Solution providers that want to succeed in a new paradigm of converged and collaborative cloud services selling will need to re-evaluate their offerings, honestly examine their marketing and understand a partnering ecosystem that's very different from even a few years ago. They'll also need to seek out new partnerships, particularly with carriers who, thanks to the services-led sales model, are more relevant to the IT channel than ever before.
That was the word Wednesday from Motorola Solutions' David Green, who said that if the way customers are buying technology is changing, solution providers have to in turn change the way they sell, tailoring their sales to what Green termed a "perfect storm" for the channel thanks to cloud computing.
Speaking at XChange Public Sector in Jacksonville, Fla., Green, senior director of global solutions readiness and alliances at Motorola, told an audience of several hundred solution providers and integrators that regardless of their customer base -- enterprise, government, SMB, developing nation -- they can't expect to get by on outmoded reselling models.
"We can't sell the way we did in the past," Green said, emphasizing that in 2012 and beyond, solution providers will have to contend with less confident customers, a technology and solutions ecosystem that's gone from standard to highly complex thanks to the promise of the cloud-based delivery model, and a sales model that once required point product excellence but now requires solutions excellence.
In short, Green said, customers want to know three things: what the cloud is going to do for them, how the solution provider plans to deliver it, and, when the cloud gets there, what it will actually do for business outcomes.
"It's not a point product, it's not a service, it's not a cog, it's not a widget," Green said. "It's all that put together [in a way] that solves a customer's needs."
Solution providers, Green said, now have to wrangle a set of technologies that includes mobile devices, application platforms, wireless systems and converged infrastructure, and account for everything from video to the wireless wide area network (WWAN) in the types of solutions they design.
Where partnerships are concerned, the ecosystem of solution providers includes next-generation ISVs, resellers and integrators, but also, increasingly, carriers. Without the quality and robustness of service guaranteed by carriers, a mobile device is "a piece of solid state circuitry that sits in the hand and may look nice, but that's it," Green said.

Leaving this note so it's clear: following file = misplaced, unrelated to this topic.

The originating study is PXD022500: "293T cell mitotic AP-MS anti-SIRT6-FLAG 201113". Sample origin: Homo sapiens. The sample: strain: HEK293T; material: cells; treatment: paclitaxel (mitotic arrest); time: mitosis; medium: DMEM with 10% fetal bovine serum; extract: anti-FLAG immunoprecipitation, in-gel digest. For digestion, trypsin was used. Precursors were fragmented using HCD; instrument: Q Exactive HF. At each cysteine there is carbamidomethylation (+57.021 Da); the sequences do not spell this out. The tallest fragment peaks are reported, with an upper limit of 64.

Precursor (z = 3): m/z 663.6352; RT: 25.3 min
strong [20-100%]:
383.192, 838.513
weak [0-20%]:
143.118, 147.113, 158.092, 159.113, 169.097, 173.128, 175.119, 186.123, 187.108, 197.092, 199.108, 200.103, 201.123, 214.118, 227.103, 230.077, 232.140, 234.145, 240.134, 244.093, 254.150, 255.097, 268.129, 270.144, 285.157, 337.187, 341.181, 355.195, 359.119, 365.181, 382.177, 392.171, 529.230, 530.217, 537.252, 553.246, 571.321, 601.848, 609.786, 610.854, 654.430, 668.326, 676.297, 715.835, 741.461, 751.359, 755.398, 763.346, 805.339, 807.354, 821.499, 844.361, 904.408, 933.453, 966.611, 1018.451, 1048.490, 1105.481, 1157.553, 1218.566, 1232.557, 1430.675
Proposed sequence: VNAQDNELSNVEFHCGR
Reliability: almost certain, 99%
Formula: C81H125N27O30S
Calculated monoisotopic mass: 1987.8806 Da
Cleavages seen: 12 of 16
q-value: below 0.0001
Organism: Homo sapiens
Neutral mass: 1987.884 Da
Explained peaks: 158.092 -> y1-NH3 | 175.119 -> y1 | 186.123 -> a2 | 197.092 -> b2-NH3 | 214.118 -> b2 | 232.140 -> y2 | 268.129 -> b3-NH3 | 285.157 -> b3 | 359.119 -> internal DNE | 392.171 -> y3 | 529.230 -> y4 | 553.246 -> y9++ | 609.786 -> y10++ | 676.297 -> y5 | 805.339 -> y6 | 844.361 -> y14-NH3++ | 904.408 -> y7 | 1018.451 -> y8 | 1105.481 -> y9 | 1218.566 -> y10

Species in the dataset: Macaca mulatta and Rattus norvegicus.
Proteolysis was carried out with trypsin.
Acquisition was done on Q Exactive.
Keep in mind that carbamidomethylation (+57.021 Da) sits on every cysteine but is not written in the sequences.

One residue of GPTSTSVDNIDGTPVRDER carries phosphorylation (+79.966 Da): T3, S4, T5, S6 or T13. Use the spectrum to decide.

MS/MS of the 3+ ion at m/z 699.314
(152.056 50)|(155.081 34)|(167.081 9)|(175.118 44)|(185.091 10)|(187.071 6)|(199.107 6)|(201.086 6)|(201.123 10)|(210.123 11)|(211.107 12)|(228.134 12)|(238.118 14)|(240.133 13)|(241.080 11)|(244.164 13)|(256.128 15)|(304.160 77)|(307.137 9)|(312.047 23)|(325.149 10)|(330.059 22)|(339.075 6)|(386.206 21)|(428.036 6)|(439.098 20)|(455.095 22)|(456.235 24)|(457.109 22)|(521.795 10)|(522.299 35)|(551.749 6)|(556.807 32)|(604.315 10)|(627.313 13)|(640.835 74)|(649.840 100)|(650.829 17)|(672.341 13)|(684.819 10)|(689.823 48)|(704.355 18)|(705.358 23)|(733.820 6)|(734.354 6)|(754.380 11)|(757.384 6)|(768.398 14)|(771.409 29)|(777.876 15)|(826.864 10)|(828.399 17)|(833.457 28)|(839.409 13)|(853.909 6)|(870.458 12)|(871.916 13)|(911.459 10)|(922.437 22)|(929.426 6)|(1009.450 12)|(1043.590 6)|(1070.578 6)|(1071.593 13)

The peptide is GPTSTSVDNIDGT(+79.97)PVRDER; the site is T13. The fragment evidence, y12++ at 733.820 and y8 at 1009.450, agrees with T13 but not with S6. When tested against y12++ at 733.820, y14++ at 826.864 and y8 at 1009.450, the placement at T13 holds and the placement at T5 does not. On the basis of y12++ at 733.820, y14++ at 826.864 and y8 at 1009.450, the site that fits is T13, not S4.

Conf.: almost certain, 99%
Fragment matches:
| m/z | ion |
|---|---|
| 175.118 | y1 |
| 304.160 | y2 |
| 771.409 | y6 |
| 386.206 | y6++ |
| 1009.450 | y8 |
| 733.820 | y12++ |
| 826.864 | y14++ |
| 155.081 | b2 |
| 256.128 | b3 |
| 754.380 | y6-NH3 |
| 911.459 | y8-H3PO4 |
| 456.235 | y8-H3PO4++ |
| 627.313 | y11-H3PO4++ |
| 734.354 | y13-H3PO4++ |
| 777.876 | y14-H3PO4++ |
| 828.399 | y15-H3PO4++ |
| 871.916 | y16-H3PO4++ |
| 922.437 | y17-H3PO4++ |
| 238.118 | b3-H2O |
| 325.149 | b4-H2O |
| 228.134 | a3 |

Green acknowledged that there's a lot of hype around both the convergence of telecom carriers and IT channel partners, and the question of whether that convergence bodes well for partnership between the two.
But carriers are looking to IT solution providers as potential business allies, Green insisted.
"My firm belief is that they're going to need you," he said. "You have the bench strength, you have the capabilities to bring the carriers to areas they don't have. Partner with them. Seek out the carriers."
The differentiated solution provider of the future may be one who not only resells hardware or integrates systems, but one who can, for example, partner with an ISV for enterprise applications, offer hardware-as-a-service or software-as-a-service to expand a potential solution, present an offering in partnership with a carrier, provide scalability for a business through multitenancy, aggregate the parts of an increasingly complex IT ecosystem, and secure the entire solution.
The way in which VARs separate themsleves from the pack, Green asked, will be more important than ever.
"Are you truly blowing the competition away?" he asked. Always, Green said, ask for feedback from those who know your solutions best. "Ask your customer: Why did they pick you?" he said.
Take an honest look at your business, Green advised. Among five tips for solution providers he provided, Green told VARs: first, know your customers and use those relationships to make yourself credible; second, develop and use a business plan that covers your entire product and solution set; third, develop competencies early, showing customer commitment through what you're truly good at; fourth, promote your position and offerings; and fifth, remember to focus.
"It's very easy to overthink things and be all things to all people," he said.
The solution provider of the future needs to be distinctive, and not only focus on the pieces of business that show good return on investment, but also divest areas that don't, Green added.
Said Green: "You will not deliver tomorrow's growth and technology with yesterday's methods."